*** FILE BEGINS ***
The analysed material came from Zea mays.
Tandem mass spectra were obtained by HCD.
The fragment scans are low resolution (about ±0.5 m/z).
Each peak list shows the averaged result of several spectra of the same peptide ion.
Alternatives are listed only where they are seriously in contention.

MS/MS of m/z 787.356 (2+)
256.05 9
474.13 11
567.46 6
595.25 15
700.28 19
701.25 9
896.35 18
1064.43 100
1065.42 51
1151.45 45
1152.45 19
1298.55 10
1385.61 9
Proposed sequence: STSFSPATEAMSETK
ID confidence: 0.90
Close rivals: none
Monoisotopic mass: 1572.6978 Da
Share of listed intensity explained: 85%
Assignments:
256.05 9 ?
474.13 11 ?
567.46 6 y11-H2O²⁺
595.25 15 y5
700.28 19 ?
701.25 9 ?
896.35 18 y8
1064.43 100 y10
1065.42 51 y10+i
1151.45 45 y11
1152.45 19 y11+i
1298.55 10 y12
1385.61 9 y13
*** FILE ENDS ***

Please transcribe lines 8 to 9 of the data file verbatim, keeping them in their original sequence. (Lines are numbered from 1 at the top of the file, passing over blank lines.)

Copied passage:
474.13 11
567.46 6